Are Panels Dead?

Are Panels Dead?
Lying awake at night after feeding my daughter a bottle…

My organization, HBS Tech, is going to be holding a blog event. We want it to be interactive and blog-friendly, the question is how? The standard panel format seems too rigid and conservative. It simply doesn’t fit with the way blogs work.

I talked with Tony Gentile and Jeff Clavier at HBS Tech’s Business 2010 event last night. They were talking about the need for a backchannel.

My midnight brainstorm is to create a blog especially for the event. We’ll use Google’s Blogger/Blogspot, or, if we get an account donated or a big sponsor, 6Apart, Yahoo, or Microsoft.

We’ll have three projectors–one projecting the blogger’s screen (we’ll need a volunteer to blog the content in real time), one projecting the blog itself (that station will be open, and anyone who wants to comment can do so by coming up to the station and coding one in), and a third projecting the blog of the speaker.

The room will be Wi-Fi enabled so that all the bloggers who bring their laptops (including the other speakers) can blog and comment in real time.

After each “post” by a speaker, the audience will have a chance to “comment.” If they comment by talking, a volunteer will enter the comment into the live blog. Or, as described before, they can comment on the blog itself.

What do other people think? Will this work?

4 thoughts on “Are Panels Dead?

  1. Chris – I think it’s a great idea to have an event….hard to think about the idea of an event-blog until some bigger questions are worked out. Is the event aimed at bloggers themselves? Nonbloggers who want to get up to speed on the issue? Gen’l HBS alumni who mainly want to network?

    I’ve always had second thoughts on the whole “live blog” deal during a conference. If everybody takes the time to get togther in-person, then it seems people should take advantage of the richness of in-person interactions and not waste it by posting a “comment” onto the viritual discussion. I’ve also found that people tend to be distracted by looking back and forth from the live conversation and the projected one. I think it can reinforce the false notion among nonbloggers that bloggers are just a bunch of socially-awkward techies.

    But the first question about audience is really important – i met one VC last night who didn’t know the first thing about blogs…so a how-to could be interesting for those types.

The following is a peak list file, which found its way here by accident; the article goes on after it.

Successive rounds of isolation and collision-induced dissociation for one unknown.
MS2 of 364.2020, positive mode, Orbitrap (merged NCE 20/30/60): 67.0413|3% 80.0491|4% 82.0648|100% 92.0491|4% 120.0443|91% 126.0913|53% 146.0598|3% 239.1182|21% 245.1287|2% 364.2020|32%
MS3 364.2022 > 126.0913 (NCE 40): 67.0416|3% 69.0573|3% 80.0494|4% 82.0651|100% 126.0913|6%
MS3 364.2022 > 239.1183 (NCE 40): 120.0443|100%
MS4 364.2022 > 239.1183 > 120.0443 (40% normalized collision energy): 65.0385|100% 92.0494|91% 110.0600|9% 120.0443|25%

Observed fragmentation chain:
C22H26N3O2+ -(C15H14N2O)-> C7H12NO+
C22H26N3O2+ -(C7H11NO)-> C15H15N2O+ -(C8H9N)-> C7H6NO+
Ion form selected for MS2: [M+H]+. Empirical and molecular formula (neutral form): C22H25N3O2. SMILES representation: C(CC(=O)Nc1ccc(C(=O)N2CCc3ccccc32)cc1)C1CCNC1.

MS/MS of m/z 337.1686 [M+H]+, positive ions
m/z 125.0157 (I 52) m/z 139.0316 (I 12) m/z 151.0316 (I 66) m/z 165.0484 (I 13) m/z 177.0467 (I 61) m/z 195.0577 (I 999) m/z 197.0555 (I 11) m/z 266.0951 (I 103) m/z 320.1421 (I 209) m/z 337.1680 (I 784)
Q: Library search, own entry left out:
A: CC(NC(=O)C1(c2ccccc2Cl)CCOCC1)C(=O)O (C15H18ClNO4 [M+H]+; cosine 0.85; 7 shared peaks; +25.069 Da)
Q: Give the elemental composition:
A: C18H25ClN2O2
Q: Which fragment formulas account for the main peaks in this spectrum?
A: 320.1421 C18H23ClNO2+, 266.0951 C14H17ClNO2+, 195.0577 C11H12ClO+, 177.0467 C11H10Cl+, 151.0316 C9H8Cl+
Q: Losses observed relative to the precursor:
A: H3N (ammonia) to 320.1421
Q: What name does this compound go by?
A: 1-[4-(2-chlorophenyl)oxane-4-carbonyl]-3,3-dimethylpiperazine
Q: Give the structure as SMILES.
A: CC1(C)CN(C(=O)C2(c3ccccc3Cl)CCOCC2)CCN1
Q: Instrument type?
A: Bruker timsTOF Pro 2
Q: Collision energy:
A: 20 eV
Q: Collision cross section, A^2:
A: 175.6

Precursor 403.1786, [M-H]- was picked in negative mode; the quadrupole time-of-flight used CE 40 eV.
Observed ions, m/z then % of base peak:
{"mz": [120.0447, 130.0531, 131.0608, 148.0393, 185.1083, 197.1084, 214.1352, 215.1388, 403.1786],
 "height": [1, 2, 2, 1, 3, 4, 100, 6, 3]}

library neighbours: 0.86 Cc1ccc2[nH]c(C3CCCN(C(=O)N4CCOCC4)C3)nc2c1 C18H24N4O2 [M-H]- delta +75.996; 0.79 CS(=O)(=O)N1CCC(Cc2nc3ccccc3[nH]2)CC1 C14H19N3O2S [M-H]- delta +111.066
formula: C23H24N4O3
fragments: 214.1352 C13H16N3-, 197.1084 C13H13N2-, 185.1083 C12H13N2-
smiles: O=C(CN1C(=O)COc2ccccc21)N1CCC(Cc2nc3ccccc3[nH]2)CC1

2. The audience is going to be HBS alumni in the tech industry that want to learn more about blogs. Many will be newbies. My friend Patrick, for example, is an entrepreneur who now works at eBay. His wife works at Google. He doesn’t read blogs.

    What I have in mind with the live blogging is to provide a live demonstration of the blogging metaphor. But I’ve never seen it done, so suggestions welcome.

  3. Hm, I’m not too sure I feel about the live blogging. For me, blogging is important because it’s a new social phenomenon vs. technical. It’s not critical to teach people HOW to blog, but rather WHAT blogging is all about. I think it’d be much more revealing to show a video of a blogger out at a cafe, having some great insight about “the next big thing” because of a conversation he overhears ,see him rush back home and blog about it and show the results of what happens. It’s all about the “a ha!” moment of all these people writing their brilliant thoughts and insights out on the Internet, and how that can be leveraged for your business. These folk that are coming to the conference, they can figure out the technicalities of how to blog later. They’re probably going to have to re-learn it all anyway. You can still show a demo, but maybe not so in-depth.

  4. Lily, was nice meeting you last night. Ben; sorry we didn’t get a chance to meet… perhaps at the next event.

    Chris… Lots of thoughts here (but I bet you guessed that, lol).

    1. At BloggerCon III, IRC ran concurrently with sessions; this was the backchannel Jeff and I mentioned. This gave people at the session a chance to comment even if they were too shy to grab a mike; more importantly, it enabled placeshifting, with people all over the world tuned in. Worth considering

    2. There’s a lot to discuss w.r.t. blogging, RSS, its intersection with social networking, etc. Ultimately, it’s all lumped together in “social media”, and that’s about a great many things, but mostly (IMO), about democratization of voice… or said another way, self publishing. Understanding “the movement” shouldn’t just be about tech and business, but also about the impact on cultural norms.

    3. The real question, as usual, is “what does success look like”. Should everyone walk out empowered, educated and enthused about starting their own blog? Or should they be thinking about the disruptive nature of RSS on their or their partner’s businesses? Or should they know who all the major players are so that they can go do deals? Or???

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